Bucharest, the city situated on the banks of the Dâmboviţa river, where East meets West, is astonishing through its cosmopolitan and vibrant atmosphere, its eclectic architecture, its Byzantine churches and plenty of cafés, restaurants and bars which are a definite promise of fun. The contrast of architectural styles, the blend of chic central areas with their large boulevards, parks and gardens (such as Cișmigiu and Herăstrău), with the communist heritage embodied by monumental buildings such as The Palace of Parliament or the House of the Free Press make Bucharest a unique experience.

You can discover the metropolis during a short city-break or during a business trip if given the opportunity, but ideally, you should take a few days in order to find out more about its history and its day-to-day life.


Bucharest, similar to other European capitals, is the main political, administrative, economic, educational, financial and cultural centre in Romania. Placed in the middle of a plain, between the Carpathians and the Danube river, Bucharest is one of the most crowded European cities, with a population of over 2,000,000 people. Its development and evolution spread throughout centuries, mainly due to its position at the crossroads of trade routes connecting East and West, while its first official recordings date back from only 600 years ago, during the reign of Vlad Țepeş (Vlad the Impaler, also known as Vlad Dracul, the emperor which stood as inspiration for Bram Stoker's famous character). Initially built around the Old Princely Court, the city had a long and tormented history during which it constantly reinvented itself, ceaselessly changing. This feature reflects in the blend of architectural styles, varying from Art Nouveau to Neo-Romanian, and from Art Deco to, inevitably, the so-called communist style.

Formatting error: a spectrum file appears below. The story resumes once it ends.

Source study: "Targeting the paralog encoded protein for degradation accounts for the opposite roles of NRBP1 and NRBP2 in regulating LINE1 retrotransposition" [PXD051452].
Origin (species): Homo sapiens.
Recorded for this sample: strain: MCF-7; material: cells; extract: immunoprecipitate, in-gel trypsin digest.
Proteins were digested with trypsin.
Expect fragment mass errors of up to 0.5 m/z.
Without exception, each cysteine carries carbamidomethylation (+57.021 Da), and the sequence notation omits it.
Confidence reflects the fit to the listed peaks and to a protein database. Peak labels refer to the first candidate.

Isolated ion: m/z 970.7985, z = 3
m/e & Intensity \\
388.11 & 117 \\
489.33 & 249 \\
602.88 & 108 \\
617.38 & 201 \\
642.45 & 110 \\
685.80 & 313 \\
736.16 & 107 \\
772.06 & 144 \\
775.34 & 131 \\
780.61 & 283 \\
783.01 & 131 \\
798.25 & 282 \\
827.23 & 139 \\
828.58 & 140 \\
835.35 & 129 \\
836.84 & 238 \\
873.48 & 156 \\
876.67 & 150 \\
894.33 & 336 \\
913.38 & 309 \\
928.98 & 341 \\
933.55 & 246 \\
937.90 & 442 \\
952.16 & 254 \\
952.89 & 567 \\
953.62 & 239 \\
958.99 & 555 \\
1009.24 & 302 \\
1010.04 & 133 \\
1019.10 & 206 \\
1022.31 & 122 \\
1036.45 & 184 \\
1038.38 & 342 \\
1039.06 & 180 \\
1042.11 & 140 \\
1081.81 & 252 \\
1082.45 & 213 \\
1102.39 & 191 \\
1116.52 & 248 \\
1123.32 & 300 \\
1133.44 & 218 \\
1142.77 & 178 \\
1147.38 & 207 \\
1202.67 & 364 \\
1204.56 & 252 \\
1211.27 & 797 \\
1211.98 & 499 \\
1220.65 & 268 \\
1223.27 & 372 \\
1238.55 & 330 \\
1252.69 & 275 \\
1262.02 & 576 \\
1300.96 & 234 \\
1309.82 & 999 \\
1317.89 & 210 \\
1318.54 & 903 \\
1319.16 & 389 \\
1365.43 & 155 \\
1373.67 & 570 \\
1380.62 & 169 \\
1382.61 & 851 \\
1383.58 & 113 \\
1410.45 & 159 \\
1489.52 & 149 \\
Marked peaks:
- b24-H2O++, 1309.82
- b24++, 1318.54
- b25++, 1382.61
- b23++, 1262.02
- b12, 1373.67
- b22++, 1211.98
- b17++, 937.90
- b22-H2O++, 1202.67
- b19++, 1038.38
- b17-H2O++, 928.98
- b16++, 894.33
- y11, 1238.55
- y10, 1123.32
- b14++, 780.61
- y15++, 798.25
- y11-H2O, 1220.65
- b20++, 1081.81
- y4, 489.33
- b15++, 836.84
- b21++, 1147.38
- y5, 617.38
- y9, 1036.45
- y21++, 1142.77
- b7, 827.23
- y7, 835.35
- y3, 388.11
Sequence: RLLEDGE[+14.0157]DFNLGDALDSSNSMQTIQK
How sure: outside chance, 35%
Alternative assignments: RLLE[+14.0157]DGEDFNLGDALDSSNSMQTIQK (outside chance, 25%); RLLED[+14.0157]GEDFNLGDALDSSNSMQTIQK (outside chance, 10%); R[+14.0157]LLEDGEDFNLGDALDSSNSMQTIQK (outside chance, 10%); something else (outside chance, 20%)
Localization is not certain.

Though like many capitals it seems to drown in traffic, pollution and buildings that do not seem to match any urban plan whatsoever, Bucharest nowadays has a special charm and it’s worth being discovered during any season.